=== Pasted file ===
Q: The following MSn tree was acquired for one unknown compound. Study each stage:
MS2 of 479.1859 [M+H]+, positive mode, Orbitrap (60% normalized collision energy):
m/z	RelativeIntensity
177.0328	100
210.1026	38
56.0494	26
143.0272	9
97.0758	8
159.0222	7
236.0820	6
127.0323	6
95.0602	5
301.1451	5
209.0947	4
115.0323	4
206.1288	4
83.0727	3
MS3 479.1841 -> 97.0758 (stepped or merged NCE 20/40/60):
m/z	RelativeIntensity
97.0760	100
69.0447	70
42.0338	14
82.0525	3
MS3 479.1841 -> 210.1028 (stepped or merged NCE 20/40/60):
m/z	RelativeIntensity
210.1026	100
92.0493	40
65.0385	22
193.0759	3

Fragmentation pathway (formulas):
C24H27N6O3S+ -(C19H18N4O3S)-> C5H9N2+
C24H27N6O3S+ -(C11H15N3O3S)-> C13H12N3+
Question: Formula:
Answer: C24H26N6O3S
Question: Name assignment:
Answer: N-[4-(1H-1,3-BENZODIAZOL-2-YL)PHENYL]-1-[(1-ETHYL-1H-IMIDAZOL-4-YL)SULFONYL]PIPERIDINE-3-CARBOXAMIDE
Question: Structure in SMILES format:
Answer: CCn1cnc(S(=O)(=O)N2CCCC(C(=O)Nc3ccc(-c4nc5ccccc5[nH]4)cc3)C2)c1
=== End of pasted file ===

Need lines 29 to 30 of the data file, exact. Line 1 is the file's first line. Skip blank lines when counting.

193.0759	3

Fragmentation pathway (formulas):